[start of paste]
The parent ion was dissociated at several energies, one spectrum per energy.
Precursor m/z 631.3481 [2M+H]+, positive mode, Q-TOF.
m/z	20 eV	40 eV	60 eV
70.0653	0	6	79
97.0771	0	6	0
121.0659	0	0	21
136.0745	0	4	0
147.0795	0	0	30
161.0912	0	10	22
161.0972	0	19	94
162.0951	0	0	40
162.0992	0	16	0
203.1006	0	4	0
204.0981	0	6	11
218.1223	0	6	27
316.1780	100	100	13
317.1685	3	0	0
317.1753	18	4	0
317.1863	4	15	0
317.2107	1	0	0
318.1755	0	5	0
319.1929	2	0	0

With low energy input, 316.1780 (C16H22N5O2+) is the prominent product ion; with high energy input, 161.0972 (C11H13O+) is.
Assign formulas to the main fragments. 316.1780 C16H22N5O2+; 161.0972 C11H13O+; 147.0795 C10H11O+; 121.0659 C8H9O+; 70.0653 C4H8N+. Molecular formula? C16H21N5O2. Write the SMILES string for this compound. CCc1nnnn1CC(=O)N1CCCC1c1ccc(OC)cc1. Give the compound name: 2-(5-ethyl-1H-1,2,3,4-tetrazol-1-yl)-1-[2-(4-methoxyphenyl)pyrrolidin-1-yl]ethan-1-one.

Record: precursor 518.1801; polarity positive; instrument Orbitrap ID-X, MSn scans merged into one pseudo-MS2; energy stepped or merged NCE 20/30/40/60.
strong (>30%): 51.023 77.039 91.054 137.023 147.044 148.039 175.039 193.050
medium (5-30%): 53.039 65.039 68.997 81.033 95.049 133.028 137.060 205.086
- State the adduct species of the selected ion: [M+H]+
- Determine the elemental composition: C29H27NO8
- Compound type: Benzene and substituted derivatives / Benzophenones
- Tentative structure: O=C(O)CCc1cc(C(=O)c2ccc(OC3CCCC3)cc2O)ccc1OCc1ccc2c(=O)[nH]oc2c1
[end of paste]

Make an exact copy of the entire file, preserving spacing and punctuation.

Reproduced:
The parent ion was dissociated at several energies, one spectrum per energy.
Precursor m/z 631.3481 [2M+H]+, positive mode, Q-TOF.
m/z	20 eV	40 eV	60 eV
70.0653	0	6	79
97.0771	0	6	0
121.0659	0	0	21
136.0745	0	4	0
147.0795	0	0	30
161.0912	0	10	22
161.0972	0	19	94
162.0951	0	0	40
162.0992	0	16	0
203.1006	0	4	0
204.0981	0	6	11
218.1223	0	6	27
316.1780	100	100	13
317.1685	3	0	0
317.1753	18	4	0
317.1863	4	15	0
317.2107	1	0	0
318.1755	0	5	0
319.1929	2	0	0

With low energy input, 316.1780 (C16H22N5O2+) is the prominent product ion; with high energy input, 161.0972 (C11H13O+) is.
Assign formulas to the main fragments. 316.1780 C16H22N5O2+; 161.0972 C11H13O+; 147.0795 C10H11O+; 121.0659 C8H9O+; 70.0653 C4H8N+. Molecular formula? C16H21N5O2. Write the SMILES string for this compound. CCc1nnnn1CC(=O)N1CCCC1c1ccc(OC)cc1. Give the compound name: 2-(5-ethyl-1H-1,2,3,4-tetrazol-1-yl)-1-[2-(4-methoxyphenyl)pyrrolidin-1-yl]ethan-1-one.

Record: precursor 518.1801; polarity positive; instrument Orbitrap ID-X, MSn scans merged into one pseudo-MS2; energy stepped or merged NCE 20/30/40/60.
strong (>30%): 51.023 77.039 91.054 137.023 147.044 148.039 175.039 193.050
medium (5-30%): 53.039 65.039 68.997 81.033 95.049 133.028 137.060 205.086
- State the adduct species of the selected ion: [M+H]+
- Determine the elemental composition: C29H27NO8
- Compound type: Benzene and substituted derivatives / Benzophenones
- Tentative structure: O=C(O)CCc1cc(C(=O)c2ccc(OC3CCCC3)cc2O)ccc1OCc1ccc2c(=O)[nH]oc2c1